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Physics Alumnus’ Passion Led Him to Work in Japan
From the Philadelphia area, Christopher Petoukhoff’s C’11, Phys’11, PhD, passion for science and engineering has given him many opportunities, including over the last three years when he lived and worked in Japan as a postdoctoral researcher in materials science and engineering at the Okinawa Institute of Science and Technology.
“Japan is an amazing country to live in,” said Dr. Petoukhoff. “It is safe and the people are friendly.” Additionally, he has taken the opportunity to travel across Asia during his time living on the other side of the globe.
What began as a 10-week fellowship stay, turned into over 3 years, a full-time position, and the opportunity to continue research and co-author publications about his work which focuses on the design and fabrication of nanostructured metallic thin-films, which act as disordered plasmonic metasurfaces
Dr. Petoukhoff explored many options while at USciences. Originally a pharmacy major, he soon realized that biochemistry better suited his interests. Dr. Petoukhoff then became interested in physics, and dual majored in the two before pursuing his PhD at Rutgers University. He used his time at USciences to develop his skills as a researcher and gain experience using high-level technology, both skills that have proven to be crucial in his career today.
Crediting the opportunities to begin conducting research early in his time as a USciences student, Dr. Petoukhoff said it was a variety of experiences and hands-on time with faculty that set his undergraduate experience apart and prepared him for graduate school.
“Much larger universities wouldn’t have such an opportunity to conduct research independently; students would just be following orders,” he said. “At USciences you really get to do whatever you want in terms of your research project and you begin thinking about life as a researcher from an early age.”
Dr. Petoukhoff recently spoke with students during the Physics Sigma Pi Sigma Honor Society virtual induction ceremony. Dr. Petoukhoff echoed the isolation of physical distancing that we are experiencing due to the COVID-19 pandemic, saying that Sir. Issac Newton experienced a similar lockdown during the bubonic plague in 1665.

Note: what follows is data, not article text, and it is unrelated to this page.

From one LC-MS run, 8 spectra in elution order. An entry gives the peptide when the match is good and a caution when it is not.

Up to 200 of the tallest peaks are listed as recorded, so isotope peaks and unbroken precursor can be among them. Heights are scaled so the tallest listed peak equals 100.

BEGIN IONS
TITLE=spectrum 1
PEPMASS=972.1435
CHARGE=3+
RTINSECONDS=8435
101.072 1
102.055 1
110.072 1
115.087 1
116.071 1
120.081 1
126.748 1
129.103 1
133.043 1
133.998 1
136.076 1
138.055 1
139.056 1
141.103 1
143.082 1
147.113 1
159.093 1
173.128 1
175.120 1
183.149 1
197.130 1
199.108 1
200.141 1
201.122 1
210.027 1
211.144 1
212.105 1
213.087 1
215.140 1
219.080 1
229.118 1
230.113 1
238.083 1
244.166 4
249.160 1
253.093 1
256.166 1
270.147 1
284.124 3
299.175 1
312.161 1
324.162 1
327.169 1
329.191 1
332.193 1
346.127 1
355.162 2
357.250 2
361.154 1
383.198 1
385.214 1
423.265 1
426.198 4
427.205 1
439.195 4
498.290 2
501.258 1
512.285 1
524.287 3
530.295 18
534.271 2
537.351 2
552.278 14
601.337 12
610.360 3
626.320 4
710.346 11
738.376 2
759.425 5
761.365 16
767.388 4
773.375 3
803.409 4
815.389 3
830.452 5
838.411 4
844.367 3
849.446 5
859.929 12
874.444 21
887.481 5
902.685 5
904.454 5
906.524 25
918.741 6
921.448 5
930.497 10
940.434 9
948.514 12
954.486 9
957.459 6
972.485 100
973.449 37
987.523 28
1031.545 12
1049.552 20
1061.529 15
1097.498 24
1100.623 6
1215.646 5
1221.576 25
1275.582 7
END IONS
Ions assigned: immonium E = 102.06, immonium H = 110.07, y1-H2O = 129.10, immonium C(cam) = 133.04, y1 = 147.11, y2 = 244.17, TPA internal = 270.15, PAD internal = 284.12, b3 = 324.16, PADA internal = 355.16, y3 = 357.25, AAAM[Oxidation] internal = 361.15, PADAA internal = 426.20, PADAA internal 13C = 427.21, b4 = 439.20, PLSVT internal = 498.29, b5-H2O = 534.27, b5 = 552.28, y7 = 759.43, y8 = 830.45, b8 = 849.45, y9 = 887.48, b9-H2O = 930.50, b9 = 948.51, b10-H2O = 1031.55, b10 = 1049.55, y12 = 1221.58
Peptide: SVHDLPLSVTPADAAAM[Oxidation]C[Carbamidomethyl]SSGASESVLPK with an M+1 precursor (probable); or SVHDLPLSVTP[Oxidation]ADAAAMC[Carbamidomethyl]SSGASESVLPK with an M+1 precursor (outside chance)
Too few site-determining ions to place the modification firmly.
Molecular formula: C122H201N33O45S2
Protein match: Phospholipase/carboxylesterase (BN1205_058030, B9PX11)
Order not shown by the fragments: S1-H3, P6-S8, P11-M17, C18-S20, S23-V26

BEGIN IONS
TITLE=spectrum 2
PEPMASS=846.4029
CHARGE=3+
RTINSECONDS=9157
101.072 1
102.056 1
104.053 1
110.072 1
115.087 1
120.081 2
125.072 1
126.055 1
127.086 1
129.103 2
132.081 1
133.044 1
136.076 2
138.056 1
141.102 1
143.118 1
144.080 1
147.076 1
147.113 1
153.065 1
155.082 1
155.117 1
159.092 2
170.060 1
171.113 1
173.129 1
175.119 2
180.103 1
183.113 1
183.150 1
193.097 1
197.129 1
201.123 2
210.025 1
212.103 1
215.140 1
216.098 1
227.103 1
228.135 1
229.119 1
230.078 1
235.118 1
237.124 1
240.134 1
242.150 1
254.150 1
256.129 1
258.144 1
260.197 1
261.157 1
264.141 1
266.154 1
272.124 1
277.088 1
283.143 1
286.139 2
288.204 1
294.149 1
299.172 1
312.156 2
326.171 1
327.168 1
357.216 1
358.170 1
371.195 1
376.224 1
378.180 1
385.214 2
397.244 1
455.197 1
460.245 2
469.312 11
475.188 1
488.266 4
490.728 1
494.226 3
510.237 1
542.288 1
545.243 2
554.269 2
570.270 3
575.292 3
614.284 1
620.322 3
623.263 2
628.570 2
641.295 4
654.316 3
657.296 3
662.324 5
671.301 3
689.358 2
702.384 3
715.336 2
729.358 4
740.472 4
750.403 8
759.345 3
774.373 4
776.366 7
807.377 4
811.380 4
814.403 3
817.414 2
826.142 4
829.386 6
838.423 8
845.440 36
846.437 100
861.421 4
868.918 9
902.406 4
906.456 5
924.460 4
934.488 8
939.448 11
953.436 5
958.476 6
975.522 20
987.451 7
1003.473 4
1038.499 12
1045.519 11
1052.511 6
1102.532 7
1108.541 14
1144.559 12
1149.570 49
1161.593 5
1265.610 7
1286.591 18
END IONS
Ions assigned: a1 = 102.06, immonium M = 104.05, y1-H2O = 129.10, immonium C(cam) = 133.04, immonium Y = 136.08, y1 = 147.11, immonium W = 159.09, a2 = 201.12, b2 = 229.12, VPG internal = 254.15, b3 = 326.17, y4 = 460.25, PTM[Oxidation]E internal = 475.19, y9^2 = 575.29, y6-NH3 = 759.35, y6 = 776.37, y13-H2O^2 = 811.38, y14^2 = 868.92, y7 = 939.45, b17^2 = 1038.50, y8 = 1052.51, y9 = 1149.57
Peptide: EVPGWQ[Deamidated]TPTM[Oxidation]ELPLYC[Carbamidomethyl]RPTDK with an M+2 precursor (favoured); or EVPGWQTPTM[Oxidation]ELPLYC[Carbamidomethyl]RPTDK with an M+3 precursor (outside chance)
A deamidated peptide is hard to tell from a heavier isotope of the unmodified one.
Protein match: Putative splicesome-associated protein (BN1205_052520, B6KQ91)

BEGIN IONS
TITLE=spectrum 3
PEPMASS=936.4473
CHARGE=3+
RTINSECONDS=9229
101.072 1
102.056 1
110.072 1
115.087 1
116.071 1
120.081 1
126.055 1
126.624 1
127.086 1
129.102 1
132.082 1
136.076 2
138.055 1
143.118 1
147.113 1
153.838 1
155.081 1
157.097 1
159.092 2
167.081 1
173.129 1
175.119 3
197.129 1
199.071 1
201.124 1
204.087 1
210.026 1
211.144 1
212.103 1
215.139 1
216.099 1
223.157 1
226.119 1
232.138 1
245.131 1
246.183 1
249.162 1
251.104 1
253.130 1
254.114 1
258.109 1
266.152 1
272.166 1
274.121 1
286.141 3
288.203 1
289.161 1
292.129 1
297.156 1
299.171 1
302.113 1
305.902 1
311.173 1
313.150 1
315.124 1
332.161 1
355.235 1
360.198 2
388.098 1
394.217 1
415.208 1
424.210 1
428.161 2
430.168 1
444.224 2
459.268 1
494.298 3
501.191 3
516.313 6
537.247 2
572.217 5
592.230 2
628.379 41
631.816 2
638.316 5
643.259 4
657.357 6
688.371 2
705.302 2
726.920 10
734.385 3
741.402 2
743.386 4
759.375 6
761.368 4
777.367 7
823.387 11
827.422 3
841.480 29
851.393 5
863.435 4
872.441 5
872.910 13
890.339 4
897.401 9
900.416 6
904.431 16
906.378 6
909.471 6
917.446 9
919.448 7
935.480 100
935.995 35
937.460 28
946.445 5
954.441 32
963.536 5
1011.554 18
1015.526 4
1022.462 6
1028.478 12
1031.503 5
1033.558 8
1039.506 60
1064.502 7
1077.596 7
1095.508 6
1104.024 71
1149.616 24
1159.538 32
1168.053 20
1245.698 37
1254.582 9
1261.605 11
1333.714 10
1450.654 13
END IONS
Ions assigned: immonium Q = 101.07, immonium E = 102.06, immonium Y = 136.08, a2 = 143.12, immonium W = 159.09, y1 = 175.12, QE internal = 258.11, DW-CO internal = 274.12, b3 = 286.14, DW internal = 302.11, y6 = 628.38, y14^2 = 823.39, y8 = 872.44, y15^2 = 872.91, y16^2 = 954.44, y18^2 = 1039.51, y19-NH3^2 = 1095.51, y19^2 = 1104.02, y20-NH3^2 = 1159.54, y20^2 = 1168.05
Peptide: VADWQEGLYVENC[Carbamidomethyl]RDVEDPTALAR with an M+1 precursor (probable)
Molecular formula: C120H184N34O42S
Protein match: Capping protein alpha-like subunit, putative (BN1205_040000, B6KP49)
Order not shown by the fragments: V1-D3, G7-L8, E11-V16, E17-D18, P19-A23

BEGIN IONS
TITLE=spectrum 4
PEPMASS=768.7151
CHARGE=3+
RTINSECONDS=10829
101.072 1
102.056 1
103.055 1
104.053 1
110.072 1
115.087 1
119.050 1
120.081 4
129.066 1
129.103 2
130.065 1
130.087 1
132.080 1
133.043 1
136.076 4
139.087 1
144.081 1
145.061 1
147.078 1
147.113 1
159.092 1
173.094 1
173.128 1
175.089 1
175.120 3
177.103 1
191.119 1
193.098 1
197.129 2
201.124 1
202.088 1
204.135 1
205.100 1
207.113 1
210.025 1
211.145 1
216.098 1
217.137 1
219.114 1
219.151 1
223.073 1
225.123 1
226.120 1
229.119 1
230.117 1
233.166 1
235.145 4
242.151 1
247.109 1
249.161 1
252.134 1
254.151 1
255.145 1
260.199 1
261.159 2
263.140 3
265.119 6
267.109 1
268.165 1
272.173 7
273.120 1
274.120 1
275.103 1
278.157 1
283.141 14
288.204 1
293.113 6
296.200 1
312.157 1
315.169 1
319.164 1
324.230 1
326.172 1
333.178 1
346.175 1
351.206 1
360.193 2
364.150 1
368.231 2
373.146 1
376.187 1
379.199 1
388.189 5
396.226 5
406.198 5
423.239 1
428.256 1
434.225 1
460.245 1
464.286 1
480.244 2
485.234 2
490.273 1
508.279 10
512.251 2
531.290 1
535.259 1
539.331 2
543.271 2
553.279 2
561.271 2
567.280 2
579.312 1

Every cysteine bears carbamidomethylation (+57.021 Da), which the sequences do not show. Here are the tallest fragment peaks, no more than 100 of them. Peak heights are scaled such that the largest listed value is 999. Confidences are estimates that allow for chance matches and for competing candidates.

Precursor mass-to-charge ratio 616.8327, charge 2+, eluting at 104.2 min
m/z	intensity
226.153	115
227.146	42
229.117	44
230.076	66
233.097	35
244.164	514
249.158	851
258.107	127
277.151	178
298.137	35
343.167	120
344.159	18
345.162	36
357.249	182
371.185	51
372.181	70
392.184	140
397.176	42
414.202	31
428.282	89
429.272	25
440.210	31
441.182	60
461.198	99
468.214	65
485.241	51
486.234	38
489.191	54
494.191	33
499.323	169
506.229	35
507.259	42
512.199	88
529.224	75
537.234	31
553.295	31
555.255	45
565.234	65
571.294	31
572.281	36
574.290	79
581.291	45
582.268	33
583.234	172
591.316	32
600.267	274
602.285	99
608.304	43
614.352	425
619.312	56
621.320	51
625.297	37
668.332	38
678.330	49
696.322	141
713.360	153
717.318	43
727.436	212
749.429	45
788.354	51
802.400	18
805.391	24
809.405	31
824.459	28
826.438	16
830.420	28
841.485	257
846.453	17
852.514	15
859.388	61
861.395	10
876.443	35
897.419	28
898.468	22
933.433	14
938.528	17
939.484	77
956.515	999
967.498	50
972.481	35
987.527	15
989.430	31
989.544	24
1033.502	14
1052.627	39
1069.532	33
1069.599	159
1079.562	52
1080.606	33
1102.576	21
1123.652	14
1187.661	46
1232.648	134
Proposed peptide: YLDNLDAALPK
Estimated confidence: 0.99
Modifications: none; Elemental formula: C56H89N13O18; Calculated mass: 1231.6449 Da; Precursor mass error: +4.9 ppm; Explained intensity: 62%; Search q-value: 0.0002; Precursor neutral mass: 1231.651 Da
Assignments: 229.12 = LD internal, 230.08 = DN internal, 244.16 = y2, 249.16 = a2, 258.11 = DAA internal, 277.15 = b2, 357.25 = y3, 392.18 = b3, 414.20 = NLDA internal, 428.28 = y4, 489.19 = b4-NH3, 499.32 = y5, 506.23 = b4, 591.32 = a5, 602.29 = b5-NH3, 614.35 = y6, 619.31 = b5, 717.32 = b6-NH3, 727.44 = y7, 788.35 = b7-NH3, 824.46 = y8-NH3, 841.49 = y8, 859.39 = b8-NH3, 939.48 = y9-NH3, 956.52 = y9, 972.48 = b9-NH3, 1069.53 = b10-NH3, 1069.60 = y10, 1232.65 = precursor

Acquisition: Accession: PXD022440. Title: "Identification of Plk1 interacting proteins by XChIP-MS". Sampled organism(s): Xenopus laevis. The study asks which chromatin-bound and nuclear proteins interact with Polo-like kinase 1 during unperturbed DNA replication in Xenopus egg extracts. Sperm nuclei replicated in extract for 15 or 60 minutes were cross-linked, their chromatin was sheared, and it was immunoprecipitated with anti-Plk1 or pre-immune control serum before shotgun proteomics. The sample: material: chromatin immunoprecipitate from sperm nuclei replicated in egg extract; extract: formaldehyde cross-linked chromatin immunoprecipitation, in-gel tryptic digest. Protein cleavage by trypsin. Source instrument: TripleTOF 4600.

Newton completed major calculations in mathematics that would later be born into the field of calculus,the famous apple tree that sparked his new theories for gravity was located on the farm where he spent this isolation. Due to his boredom, he even stuck a needle into his own eye to better understand how lenses and light worked.
“We are currently living in a very similar situation to what Isaac Newton experienced during the pandemic of 1665; however, life in 2020 is starkly different from the 17th century,” said Dr. Petoukhoff.
Technology has given curious knowledge-seeking individuals much more ammunition than Newton had available to him, Dr. Petoukhoff said, a physicist is always going to crave innovation and have a desire to solve a problem.
“Myself and other physics professors and researchers at my University are coming up with creative solutions to address the global shortage of Personal Protective Equipment such as using 3D printers and lasers to create and cut face shields out, designing sterilization boxes for N95 masks using ultraviolet light for disinfection, and even proposing ideas to make N95 masks from cotton candy-like machines,” said Dr. Petoukhoff.
While the pandemic has caused a lot of hardships and problems worldwide it has allowed for unique opportunities for people to work together to learn and adjust to solve the problem.
“You are at your first step in a lifelong journey of learning, problem-solving, and challenging yourselves to achieve further heights,” he said to the physics students. “I encourage you to remember that an object at rest tends to remain at rest and an object in motion tends to remain in motion unless it is acted on by a non-zero net force. Be sure to utilize your time in lockdown wisely so that you will constantly remain in the motion of moving towards a better future.”
Categories: News, Misher College of Arts and Sciences, Department of Mathematics, Physics and Statistics, Physics, Chemistry, Alumni, Proven Everywhere